Remembering loved ones for Day of the Dead

Everyone eventually passes, the Day of the Dead is how we remember those we’ve lost.
Monica Gutierrez and Melissa Garcia constructed an ofrenda to honor Garcias father and Grandmother.
Monica Gutierrez and Melissa Garcia constructed an ofrenda to honor Garcia’s father and Grandmother.
Mel Ayala

Santa Fe Springs hosted their annual Day of the Dead Festival at the scenic Heritage Park where people went to remember and celebrate the lives of their passed loved ones.

The park is a picture-worthy place to host a party with its 19th-century horse and carriage aesthetic. The Day of the Dead festival was a pop of color in the park with its string lights, flowers, papel picado, candles and Mexican artwork and crafts.

The festival featured dancers performing as catrines to classic Mexican songs such as El Son de la Negra, La Llorona and El Jarabe Tapatio. Guests were able to get a drink at the nearby beer garden and watch the show.

On the south side of the park near the old Carriage Barn museum, there was a section dedicated to the community ofrendas. Ofrendas, or altars, are essentially offerings constructed to honor passed loved ones.

Monica Gutierrez and Melissa Garcia were stationed at their table where they set up their altar honoring their father and grandmother.

Their altar was equipped with photos and candles, flowers, rosaries, and more symbolic and personal items such as coffee and chocolates.

On the table was a box of Maxwell House French Vanilla creamer and a mug of coffee. Beside them were two small coxes filled with small candies such as Ande’s chocolates and bite-sized Hershey bars.

“The candies were my dad’s favorite candies and my dad and my grandma were big coffee drinkers,” explained Garcia.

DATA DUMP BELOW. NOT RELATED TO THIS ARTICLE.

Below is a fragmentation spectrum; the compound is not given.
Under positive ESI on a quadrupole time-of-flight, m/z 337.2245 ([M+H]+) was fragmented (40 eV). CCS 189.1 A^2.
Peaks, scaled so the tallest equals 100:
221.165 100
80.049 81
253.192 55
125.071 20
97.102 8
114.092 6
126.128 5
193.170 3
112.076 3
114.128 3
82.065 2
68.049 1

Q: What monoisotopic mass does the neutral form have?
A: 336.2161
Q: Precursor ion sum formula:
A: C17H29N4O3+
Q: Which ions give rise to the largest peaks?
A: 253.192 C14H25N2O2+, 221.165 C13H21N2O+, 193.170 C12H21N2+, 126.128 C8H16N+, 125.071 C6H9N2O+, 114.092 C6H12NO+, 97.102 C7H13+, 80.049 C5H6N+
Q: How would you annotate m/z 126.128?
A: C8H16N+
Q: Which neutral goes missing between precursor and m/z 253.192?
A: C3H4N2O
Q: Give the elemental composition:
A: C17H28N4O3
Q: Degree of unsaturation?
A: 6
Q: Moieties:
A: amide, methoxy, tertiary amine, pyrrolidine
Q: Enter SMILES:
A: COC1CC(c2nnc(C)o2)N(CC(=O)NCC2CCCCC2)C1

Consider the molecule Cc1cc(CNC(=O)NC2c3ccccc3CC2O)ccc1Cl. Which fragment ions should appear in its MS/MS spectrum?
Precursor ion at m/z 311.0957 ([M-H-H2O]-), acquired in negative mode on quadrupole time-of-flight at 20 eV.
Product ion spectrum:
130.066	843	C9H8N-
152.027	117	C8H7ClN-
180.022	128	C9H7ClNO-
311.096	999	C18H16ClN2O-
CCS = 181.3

She also mentioned that her grandmother was a very religious woman and that the crosses, the sacred heart candles, and the religious statues are in honor of her life.

The event also created altars for passed celebrities such as James Dean, Marilyn Monroe, Selena, and Chadwick Boseman as some examples.

During the celebration, small businesses set up their pop-up shops to sell Mexican crafts, imported Mexican apparel, crystals, religious items, flowers and other merchandise incorporating the Day of the Dead theme.

However, not everything pertained to the Day of the Dead celebration. Many vendors took the opportunity to set up shop at the event—many of which were inspired by Mexican culture.

One such store was Talavera Nopalera, a shop that sells ceramics, most notably ceramic pots with small cacti and succulents hence the name.

Talavera Nopalera is a small business started by Damian Alvarez. The ceramic pots that carry the plants originate from Guanajuato, Mexico.

The ceramics are then imported and after obtaining them, Alvarez plants his succulents into the pots to later sell them.

His inspiration to turn a hobby into a craft and later a business began during the COVID-19 pandemic.

“I started during the pandemic. I was bored and I’ve always liked plants and I’ve always liked the art and I just decided to sell it as a hobby,” said Alvarez.

Based in Whittier, Alvarez sets up shop and many pop-ups from city to city, but mostly Los Ángeles. Talavera Nopalera has been in business for three years.

Talavera Nopalera also has an online store on Etsy and Instagram, allowing businesses a broader clientele.

The Day of the Dead festival was a way for people to remember their loved ones and celebrate life and the eventual passing into the afterlife.

Even for those who do not participate in the culture or traditions, it allowed its guests to experience the celebration and even take a bit of Mexico with them.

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